The 2009 total was $9.8 million, said Deborah Squires, vice president of marketing for the county's United Way. "We are up overall a little bit," Squires said last week. "It's a reflection on the generosity of the local community."
Dennis Smith, the organization's interim president and chief operating officer, said the 2010 amount is preliminary. A final total will be announced in June, he said.
At a wrap-up event March 10, United Way of Snohomish County honored donors and companies involved in outstanding campaigns. United Way provides grants to 102 local nonprofit programs, focusing on ways to benefit children and promote stable families and healthy communities.
The top two contributors, as in past years, were the Employees Community Fund of Boeing Puget Sound, giving $1.7 million, and the Boeing Co. itself, with an $800,000 gift. The Boeing entities, Squires said, earned Premier Partners awards and don't compete for other annual awards.
President's Awards winners for the 2010 campaign were Cascade Bank, which raised $74,000, and Everett Public Schools, with a $119,000 gift.
Smith said the President's Award, given to one nonprofit and one for-profit organization, is the highest honor a company can receive for an exemplary campaign.
Superintendent Gary Cohn, of the Everett district, challenged principals and administrators to do "10 More," borrowing from a United Way theme aimed at boosting donations and volunteerism. Smith said Everett Public Schools' $119,000 donation was an increase of about 20 percent over the previous year.
Cascade Bank chief executive officer Carol Nelson and campaign managers Judy Austin and Lynda Nelson were also recognized. Smith noted an idea to have bank workers wear United Way "Live United" T-shirts and jeans for 10 Fridays, during which customers were asked to donate.
President's Awards aren't necessarily tied to highest totals. "We really look at companies that have gotten in the spirit of it," Squires said. "Two things really make a difference: If the CEO, the head person, is supportive and involved, and if they will hold meetings with employees and talk about United Way.
"And we're looking more and more at companies engaged in volunteering and advocacy work," she said.
Squires said about 450 United Way campaigns were run locally. Although the $9.9 million includes money from the Combined Federal Campaign at Naval Station Everett, Squires explained that the military fundraisers are not run by United Way of Snohomish County.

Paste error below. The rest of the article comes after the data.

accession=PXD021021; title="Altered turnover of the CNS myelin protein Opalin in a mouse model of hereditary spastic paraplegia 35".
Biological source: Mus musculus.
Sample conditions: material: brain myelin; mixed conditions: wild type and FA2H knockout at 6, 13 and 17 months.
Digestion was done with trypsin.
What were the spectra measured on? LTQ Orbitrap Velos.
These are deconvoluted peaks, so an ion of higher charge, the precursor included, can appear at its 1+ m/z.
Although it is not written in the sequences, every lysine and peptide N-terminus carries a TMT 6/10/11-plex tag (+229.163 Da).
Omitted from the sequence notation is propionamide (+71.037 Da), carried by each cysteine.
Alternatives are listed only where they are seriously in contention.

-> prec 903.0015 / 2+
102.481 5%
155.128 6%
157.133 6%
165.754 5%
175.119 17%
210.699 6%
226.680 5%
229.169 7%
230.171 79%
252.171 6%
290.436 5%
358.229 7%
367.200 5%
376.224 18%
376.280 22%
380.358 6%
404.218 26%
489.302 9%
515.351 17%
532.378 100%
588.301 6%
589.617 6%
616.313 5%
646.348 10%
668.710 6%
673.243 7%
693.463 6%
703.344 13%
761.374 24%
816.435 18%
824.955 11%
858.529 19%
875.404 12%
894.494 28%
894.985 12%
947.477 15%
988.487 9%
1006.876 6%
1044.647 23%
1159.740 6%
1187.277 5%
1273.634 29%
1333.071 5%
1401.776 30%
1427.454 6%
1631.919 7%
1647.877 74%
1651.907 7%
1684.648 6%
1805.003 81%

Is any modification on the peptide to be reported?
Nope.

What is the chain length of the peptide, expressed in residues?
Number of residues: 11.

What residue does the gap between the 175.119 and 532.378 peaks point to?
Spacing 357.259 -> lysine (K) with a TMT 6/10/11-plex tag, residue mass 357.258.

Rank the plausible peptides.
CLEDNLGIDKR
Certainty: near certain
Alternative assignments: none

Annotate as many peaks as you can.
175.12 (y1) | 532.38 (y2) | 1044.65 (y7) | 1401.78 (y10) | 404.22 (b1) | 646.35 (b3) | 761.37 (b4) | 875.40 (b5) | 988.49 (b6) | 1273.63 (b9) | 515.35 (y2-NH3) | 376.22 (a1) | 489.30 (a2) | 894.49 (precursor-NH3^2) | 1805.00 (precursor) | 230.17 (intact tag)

"Campaigns we manage and run were up 6 percent," she said.
Other United Way 2010 campaign award winners:
•Chair Challenge Awards: Mike Miller, CEO of Campbell's StockPot, and Marci Larsen, Mukilteo School District superintendent.
Employee Campaign Manager of the Year Awards: Allison Ellersick, Rick LaPorte and Kurt Loring of Fluke Corporation; Bill Aldrich of JAMCO America Inc.; Mary Ann Ballew and Sibyl Martin of Marysville School District; Daniel Gaona and Becky Mackenstadt of Vine Dahlen; Katherine Hale and Sally Malan of Washington School Information Processing.
Community Impact Partner Award: Philips Healthcare and Marysville School District.
Labor Partnership Award: Association of Western Pulp & Paper Workers Locals 183 and 644, and International Brotherhood of Electrical Workers Local 77.
Best New Campaign: Electroimpact Inc.
Live United Award: AT&T Mobility.
The 2010 campaign also included a United Way "Taking Care of Basics" Sweepstakes. Three donors were winners. For one year, Michelle Coates received $35 per week for gas; Paul MacNaughton won $100 a week for food; and Dwight Lawseth won up to $1,000 per month for rent or mortgage payments. "It's totally a drawing open to the whole community," Squires said.
Kim Buike, former commanding officer of Naval Station Everett, served as 2010 United Way campaign chairman. Sue Ambler, CEO of Workforce Development Council Snohomish County will lead the 2011 campaign.
Sam Smith, a project engineer at Electroimpact Inc. in Mukilteo, was chairman of his company's fundraising effort, recognized with the Best New Campaign award.
Smith said Friday that the aircraft assembly equipment manufacturer contributed to United Way years ago, but hadn't in years. With so many affected by the troubled economy, Smith said it was time to give. The company raised about $17,000, he said.
"I'm hoping to build on it," Smith said. "The company has its feet on the ground. We can look outward, rather than just provide jobs for people."
Julie Muhlstein: 425-339-3460, email@example.com.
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